The rich keep getting richer.
It doesn't seem sustainable, but we're not here today to discuss why income inequality is gutting the world.
We're just here to look at why the rich do keep getting richer. Here are ten reasons that come to mind.
1. They Control Governments
It's sad but true. The governments of most countries are rarely controlled by the poor or even the middle class. To get power, you either have to grab it or buy it, and you have to be wealthy to do both. Once you control the government, you can use it to write laws that help you to make more money or privatize public assets for personal gain.
2. The Rich Hang Out Together
Rich people live near rich people. They see each other at their country clubs, their executive clubs and their yacht clubs. Those who are not rich get clubbed by these clubs because they don't have access to that exclusive inner circle. Business deals are done at these clubs, so if you are not at that table, you will be at other tables instead, most likely waiting on them and making minimum wage.
3. Regressive Tax Systems
Many states and many countries have regressive tax systems, which means that the less fortunate pay a higher percentage of their discretionary income than the wealthy do. Were the tax systems fair, the wealthy would pay more.
By not paying more, they bank a little money each year that effectively comes out of the pockets of the poor. Each year, that money can be invested and, through compounded returns on investment, turn into more wealth for the wealthy individuals that got away with paying less taxes.
In general, the rich game tax systems in ways the rest of us can never do, and that accelerates their wealth. Regressive tax systems, friendly tax codes and tax loopholes all help the rich to get richer.
4. Slimy Ways to Make Money
Whether it's pushing opiods like the Sacklers (allegedly) did or ripping off main street investors via high-frequency trading like hedge fund folks like Citadel billionaire Ken Griffin (allegedly) did, there are a lot of slimy ways to make a lot of money. If your brain tilts to greed and away from conscience, you can make a lot of money and build it into an even bigger pile over time. It's not illegal per se. It's just scummy. To be clear, not all rich people are making their money this way, but, yeah, quite a few are.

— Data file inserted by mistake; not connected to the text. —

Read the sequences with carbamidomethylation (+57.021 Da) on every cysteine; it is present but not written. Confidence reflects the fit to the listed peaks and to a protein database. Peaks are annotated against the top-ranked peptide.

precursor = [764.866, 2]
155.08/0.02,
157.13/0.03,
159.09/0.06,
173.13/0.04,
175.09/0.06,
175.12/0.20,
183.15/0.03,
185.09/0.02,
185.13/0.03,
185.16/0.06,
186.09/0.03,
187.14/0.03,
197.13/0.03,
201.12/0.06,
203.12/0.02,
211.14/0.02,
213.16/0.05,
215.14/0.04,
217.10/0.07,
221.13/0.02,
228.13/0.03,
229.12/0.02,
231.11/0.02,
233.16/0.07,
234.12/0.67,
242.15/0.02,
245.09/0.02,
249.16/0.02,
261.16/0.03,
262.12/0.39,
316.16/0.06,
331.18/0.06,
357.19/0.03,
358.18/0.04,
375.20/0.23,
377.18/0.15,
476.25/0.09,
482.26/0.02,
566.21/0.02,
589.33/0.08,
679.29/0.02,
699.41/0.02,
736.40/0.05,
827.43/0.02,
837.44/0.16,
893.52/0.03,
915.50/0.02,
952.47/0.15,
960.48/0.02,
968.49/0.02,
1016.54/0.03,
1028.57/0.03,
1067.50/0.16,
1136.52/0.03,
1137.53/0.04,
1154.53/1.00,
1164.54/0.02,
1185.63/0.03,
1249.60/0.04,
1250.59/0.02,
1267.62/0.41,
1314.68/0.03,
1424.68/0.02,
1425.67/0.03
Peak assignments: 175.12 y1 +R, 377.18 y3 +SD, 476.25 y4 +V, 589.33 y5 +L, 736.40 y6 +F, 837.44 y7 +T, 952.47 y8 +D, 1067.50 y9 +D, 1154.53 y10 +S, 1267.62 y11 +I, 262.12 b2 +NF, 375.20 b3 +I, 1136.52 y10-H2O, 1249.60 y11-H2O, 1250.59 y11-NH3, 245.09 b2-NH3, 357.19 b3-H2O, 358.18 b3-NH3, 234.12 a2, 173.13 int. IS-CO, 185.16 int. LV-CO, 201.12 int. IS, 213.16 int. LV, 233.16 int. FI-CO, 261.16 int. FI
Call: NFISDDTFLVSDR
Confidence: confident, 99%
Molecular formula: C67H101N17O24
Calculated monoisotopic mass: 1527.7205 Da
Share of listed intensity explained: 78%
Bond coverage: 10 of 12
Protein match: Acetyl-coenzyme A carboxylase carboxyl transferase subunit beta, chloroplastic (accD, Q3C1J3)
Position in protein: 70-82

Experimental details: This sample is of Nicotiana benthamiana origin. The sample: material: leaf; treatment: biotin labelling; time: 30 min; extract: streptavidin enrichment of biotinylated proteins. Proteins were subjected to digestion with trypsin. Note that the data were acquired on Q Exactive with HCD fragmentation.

5. Crossing the Line into Illegality
Here, we're talking guys like Pablo Escobar who made $30 billion as a drug lord. But we also are thinking about Bernie Madoff who ran a Ponzi scheme that took him to $17 billion in net worth. And then there's Isabel Dos Santos, the richest woman in Africa, who is now being investigated for a host of (alleged) crimes. So, when we consider how the rich get richer, we can't rule out crime as a big driver of wealth building.
6. Litigation to Build Wealth
When the rich are threatened, and their wealth is in jeopardy, they lawyer up. Not just any lawyers, mind you. They pay for the best attorneys in the world, and it turns out, if you hire the right legal counsel, you can effectively buy justice. The rest of us can't afford that legal expertise, so even if we are in the right, we are bound to lose. So much for checks and balances. The rich control the executive, legislative and judicial branches of government. They are not going to let anything erode their wealth.
7. Paying Off the Watchdogs
Organizations like the SEC in the United States are supposed to protect the little guy. I knew someone who found convincing evidence that public-company CEOs were backdating their stock options to maximize their executive compensation. These CEOs were making tens of millions from this, and the SEC, when notified, did nothing. That's because there's a revolving door of private-company individuals being rotated into these watchdog organizations, and they are still loyal and beholden to the rich people they used to work for. It's by design, to emasculate any sense of oversight, not just at the SEC but at every similar watchdog organization. It's just one more way that the rich keep their wealth.
8. Not Giving the Poor a Chance
It goes without saying that the rich want monopolies whenever possible. One of the best ways to do that is to stifle competition. Massive wealth inequality lets you do that. It's like playing monopoly. Once somebody has Park Place and Boardwalk, with a few hotels, things start to get uncompetitive in a hurry. The rich are the only ones playing the game and that point. Ironically, they talk about how they love a free market, as if the rest of us actually had a chance to compete with them, given the head start they've got.
We know that inheritance laws allow the rich to pass on their riches to their children. For example, a family like the Waltons, heirs to the Wal-Mart fortune, now have the same net worth as 30% of US citizens, on the lower end of the wealth distribution curve. But the rich tend to marry other rich people, which avoids any loss of wealth and instead actually helps make the rich richer. They meet at elite schools, at elite companies or at those clubs we discussed above.
Last but least, racism and other bad isms help to make the rich richer. If you don't give others a chance because of how they look, how they function, where they came from, where they live or how they talk, then it should come as no surprise that those people who are the recipients of your prejudice won't do well. In a mostly zero-sum world, their loss is your gain -- "you" being the wealthy and "them" being the poor. So, yes, racism is a big driver of how the rich get richer. Duh. If you're rich and don't get this, we can consider adding cluelessness as our #11 driver of how the rich get richer, but we said we'd stop at ten, so let's call it a day.
What have I missed? I skipped over the obvious things like compounding interest, but feel free to chime in with your perspective on other reasons the rich get richer.